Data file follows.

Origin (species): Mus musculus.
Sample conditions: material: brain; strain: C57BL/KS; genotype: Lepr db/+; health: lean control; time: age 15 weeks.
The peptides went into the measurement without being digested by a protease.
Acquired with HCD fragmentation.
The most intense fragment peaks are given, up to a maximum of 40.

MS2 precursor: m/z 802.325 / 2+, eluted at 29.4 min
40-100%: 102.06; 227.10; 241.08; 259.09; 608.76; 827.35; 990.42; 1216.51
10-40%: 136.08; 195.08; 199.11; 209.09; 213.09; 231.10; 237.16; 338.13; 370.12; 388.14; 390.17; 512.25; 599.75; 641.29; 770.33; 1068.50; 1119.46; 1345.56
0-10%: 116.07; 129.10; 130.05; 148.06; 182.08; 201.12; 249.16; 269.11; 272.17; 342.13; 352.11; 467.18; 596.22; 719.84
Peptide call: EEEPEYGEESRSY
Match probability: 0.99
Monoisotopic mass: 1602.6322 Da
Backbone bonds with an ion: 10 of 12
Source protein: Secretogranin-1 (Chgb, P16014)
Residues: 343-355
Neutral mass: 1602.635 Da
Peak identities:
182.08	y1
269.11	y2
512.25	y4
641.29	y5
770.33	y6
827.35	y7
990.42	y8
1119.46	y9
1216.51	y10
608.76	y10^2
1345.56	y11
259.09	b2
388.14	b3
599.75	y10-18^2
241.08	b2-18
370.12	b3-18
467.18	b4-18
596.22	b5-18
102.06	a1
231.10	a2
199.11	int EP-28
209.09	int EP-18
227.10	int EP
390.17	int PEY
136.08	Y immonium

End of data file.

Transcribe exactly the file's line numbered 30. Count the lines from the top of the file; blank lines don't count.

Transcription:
388.14	b3